Hot dogs, which are actually a type of sausage, are traditionally comprised of a mixture of pork and beef trimmings and fat, along with some flavorings, seasonings and preservatives. Other varieties include chicken or turkey dogs, or a mixture of all of the above using low cost mechanically separated poultry products. Generally, hot dogs are high in sodium and fat and contain high amounts of nitrites, which have all been linked to health issues. However, hot dogs can be enjoyed as a rare treat. Just remember to buy uncured or nitrite-free varieties, and look for dogs with less than 350 mg of sodium per serving.

Processed meats are often higher in sodium and fat and research has linked high consumption of processed meats with certain types of cancer. However, small amounts of processed meats on occasion are probably safe to eat.

See the chart below for a nutritional comparison of various types of deli and processed meats. These values are for a single three-ounce serving (85 grams) of meat, unless otherwise specified.

Deli or Processed Meat

Calories

Total Fat (g)

Sat Fat (g)

Cholesterol (mg)

Sodium (mg)

Turkey breast lunch meat

84

1.8

.42

42

789

Low-sodium turkey breast lunch meat

99

.75

.28

37

656

Turkey frankfurter (1 link)

100

7.8

1.8

35

485

Beef and pork frankfurter (1 link)

137

12.4

4.8

22

504

Canned vienna sausage (5 sausages, 5 grams)

186

15.7

5.7

70

782

SPAM

264

23

8.4

60

1164

Pork and beef lunch meat

300

27

9.8

47

1099

 

Preparation Tips for All Cuts of Meat

Once you've selected your meat of choice, how do you prepare it to ensure you're keeping it lean and healthy? Apply the following tips to any cut of meat.

  • Trim the Fat: Trim off any visible fat prior to cooking. If preparing a stew or soup, make it the day ahead and refrigerate it overnight. The fat will rise to the top and harden, making it easy to skim off and discard. For ground meat, brown the meat and place it in a colander. Drain and rinse with water for one minute. Cubed meat should be browned and drained of fat before using.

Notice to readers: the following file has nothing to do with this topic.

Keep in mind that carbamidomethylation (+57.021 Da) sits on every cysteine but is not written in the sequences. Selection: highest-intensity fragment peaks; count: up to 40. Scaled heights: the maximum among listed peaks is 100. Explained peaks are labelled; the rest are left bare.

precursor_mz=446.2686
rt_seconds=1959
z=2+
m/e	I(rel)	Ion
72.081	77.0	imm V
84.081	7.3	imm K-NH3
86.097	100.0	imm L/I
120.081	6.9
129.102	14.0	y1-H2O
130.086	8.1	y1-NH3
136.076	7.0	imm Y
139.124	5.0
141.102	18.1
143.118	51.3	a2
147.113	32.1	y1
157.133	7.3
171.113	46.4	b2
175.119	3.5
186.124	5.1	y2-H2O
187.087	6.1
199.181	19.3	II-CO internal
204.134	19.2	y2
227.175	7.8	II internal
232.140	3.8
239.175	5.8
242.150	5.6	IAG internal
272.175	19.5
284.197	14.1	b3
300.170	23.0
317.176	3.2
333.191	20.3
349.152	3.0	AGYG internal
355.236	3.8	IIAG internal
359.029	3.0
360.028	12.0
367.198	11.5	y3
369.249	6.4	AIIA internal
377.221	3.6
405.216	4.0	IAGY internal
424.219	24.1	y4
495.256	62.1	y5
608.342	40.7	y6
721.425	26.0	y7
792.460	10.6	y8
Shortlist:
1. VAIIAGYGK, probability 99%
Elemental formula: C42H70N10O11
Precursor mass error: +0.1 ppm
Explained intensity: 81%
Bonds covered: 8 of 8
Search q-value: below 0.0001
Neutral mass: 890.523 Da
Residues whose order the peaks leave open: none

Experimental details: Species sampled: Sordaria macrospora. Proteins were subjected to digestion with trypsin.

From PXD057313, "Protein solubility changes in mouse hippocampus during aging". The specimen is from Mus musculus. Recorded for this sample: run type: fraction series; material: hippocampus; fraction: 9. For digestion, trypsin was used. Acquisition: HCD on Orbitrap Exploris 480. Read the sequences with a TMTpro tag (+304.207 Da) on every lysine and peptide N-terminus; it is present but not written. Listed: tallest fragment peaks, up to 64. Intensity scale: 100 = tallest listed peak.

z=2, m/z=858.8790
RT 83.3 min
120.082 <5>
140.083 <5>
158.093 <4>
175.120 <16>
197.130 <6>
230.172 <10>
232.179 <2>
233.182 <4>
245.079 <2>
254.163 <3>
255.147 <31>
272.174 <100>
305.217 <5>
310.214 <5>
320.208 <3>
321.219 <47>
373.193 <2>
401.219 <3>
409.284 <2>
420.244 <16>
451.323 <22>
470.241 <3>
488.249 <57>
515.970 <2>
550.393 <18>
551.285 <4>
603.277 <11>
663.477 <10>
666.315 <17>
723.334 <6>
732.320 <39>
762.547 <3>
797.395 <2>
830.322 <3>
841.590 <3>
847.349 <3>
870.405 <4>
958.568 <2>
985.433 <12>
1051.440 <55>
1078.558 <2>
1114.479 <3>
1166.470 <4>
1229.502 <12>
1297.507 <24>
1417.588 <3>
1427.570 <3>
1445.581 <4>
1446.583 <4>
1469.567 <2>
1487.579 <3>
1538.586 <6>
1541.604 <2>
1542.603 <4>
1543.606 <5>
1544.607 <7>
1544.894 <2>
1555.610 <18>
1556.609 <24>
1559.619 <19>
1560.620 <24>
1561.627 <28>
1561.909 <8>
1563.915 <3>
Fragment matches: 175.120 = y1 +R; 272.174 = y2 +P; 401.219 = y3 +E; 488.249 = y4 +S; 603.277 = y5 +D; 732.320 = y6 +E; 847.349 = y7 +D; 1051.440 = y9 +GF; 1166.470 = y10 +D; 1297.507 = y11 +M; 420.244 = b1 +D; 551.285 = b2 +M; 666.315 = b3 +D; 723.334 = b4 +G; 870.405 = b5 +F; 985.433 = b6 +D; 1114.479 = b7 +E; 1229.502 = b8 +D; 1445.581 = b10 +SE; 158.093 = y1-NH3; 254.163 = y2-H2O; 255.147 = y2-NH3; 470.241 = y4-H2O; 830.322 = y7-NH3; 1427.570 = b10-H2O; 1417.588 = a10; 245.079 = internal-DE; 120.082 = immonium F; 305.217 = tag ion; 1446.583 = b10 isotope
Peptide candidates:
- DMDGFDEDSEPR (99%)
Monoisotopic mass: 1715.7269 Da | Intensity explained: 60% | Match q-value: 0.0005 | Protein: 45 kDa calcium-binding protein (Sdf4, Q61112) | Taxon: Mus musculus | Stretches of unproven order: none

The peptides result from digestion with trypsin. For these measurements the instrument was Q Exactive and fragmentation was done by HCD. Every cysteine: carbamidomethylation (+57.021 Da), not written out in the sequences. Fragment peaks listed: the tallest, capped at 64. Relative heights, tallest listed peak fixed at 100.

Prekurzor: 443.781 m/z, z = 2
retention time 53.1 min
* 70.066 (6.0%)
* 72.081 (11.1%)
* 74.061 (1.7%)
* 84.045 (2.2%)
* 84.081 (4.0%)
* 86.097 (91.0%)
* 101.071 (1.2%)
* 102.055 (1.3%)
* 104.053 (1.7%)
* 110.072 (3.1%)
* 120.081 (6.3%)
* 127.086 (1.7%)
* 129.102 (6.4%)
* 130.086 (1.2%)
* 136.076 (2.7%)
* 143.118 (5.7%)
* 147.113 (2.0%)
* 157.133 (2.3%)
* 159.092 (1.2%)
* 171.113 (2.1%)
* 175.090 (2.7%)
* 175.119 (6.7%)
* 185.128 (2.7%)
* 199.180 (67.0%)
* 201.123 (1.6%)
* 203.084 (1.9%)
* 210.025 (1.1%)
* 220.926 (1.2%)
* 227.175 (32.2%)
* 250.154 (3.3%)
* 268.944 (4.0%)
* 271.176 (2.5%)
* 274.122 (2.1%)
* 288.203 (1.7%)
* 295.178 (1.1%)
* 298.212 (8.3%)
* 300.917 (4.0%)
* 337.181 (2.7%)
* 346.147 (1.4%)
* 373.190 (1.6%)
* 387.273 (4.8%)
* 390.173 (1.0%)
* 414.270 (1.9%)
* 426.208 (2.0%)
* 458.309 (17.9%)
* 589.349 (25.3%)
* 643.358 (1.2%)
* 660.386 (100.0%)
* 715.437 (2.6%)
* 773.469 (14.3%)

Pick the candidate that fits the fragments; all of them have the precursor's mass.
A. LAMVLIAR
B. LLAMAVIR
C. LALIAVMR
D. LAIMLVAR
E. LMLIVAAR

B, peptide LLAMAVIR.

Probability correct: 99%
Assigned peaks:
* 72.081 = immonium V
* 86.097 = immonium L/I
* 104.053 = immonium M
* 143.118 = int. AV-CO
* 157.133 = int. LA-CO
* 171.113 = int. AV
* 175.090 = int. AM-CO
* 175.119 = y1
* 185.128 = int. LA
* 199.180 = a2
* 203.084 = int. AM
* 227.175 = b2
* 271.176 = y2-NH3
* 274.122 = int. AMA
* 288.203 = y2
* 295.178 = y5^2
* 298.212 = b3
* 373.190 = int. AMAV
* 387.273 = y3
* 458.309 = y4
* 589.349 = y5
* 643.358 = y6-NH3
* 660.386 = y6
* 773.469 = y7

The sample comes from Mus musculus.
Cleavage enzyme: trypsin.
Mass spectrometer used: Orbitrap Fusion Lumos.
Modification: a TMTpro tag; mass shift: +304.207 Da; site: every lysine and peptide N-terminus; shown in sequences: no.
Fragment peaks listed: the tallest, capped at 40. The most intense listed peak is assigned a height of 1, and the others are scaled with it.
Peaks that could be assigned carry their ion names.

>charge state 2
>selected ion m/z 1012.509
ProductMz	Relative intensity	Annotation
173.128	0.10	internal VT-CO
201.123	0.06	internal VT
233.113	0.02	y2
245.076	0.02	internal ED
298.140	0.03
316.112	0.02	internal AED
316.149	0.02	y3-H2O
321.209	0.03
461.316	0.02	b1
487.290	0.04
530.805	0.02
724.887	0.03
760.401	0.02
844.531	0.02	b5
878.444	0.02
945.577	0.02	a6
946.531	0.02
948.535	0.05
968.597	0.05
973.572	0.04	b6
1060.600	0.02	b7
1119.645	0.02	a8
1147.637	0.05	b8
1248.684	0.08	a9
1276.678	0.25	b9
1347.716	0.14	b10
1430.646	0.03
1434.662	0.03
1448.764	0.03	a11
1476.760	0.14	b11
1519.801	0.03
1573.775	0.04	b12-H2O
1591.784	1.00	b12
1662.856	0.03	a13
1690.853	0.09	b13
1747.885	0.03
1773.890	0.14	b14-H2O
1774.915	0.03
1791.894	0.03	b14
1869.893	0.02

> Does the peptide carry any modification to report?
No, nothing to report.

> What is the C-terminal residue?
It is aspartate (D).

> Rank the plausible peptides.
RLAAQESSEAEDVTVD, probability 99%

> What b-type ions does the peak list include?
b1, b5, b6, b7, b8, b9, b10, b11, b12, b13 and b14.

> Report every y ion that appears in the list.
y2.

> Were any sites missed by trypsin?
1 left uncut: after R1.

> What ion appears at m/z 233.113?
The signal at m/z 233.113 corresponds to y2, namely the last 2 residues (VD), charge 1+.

• Portion Control: Aim for 3-4 ounces per serving, or about the size of a deck of cards. As with any meal plan, portion control is key to reducing fat and calorie intake.

  • Cooking methods: Choosing the appropriate cooking method is important in preventing leaner cuts of meat from becoming dried out and tough. Lean cuts of meat often benefit from a moist cooking method, such as braising. If you prefer to grill or broil your meat, try marinating it first for at least six hours. A short marinade (less than an hour) will add flavor, but longer marinades will also help tenderize the meat. Be sure to include an acidic component, such as vinegar, wine or citrus juice, along with the other ingredients. Other low-fat cooking methods include roasting, sautéing and baking.

TIP: Keeping Low-fat Burgers Juicy

Worried your burgers will turn into hockey pucks if you cut the fat? Don't be! Try adding ~2 spoonfuls of unsweetened applesauce to one pound of ground beef to help it retain its moisture.

  • Choose the least processed cuts: Look for "whole" meats, such as chicken breast, steak cuts, pork chops, ground turkey, etc., and avoid packaged meats, such as hot dogs, bologna and sausage. Processed meats tend to be higher in sodium and unhealthy fats. They have also been linked to increased risks for heart disease, cancer and obesity.

  • Fat: Avoid adding high-fat toppings, such as cheese and butter, to your meat. Opt to flavor meat with fresh herbs and spices instead. Some rubs can be high in salt, but you can control this by making your own rubs.

  • Ingredients List: Scan the ingredients list for fillers or additives that are added for flavor, bulking or preservation. Fillers may include starches, isolated soy protein, cellulose fibers, soy concentrate, TVP (textured vegetable protein) and carrageenan.

This article has been reviewed and approved by Becky Hand, licensed and registered dietitian, as well as healthy eating expert Tanya Jolliffe.

Sources

American Pregnancy Association. "Listeria and Pregnancy", accessed July 2011. www.americanpregnancy.org.

National Agricultural Library. "USDA National Nutrient Database", accessed July 2011. ndb.nal.usda.gov.

Oxford International Journal of Epidemiology. "The epidemiological enigma of gastric cancer rates in the US", accessed July 2011. ije.oxfordjournals.org.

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About The Author

Lauri Watson
Lauri Watson
is a Registered Dietitian with a bachelor's degree in psychology. She eats her way through life's tasty treats and documents her culinary journeys at RedHeadRecipes.com, which provides recipes and ideas for a balanced lifestyle.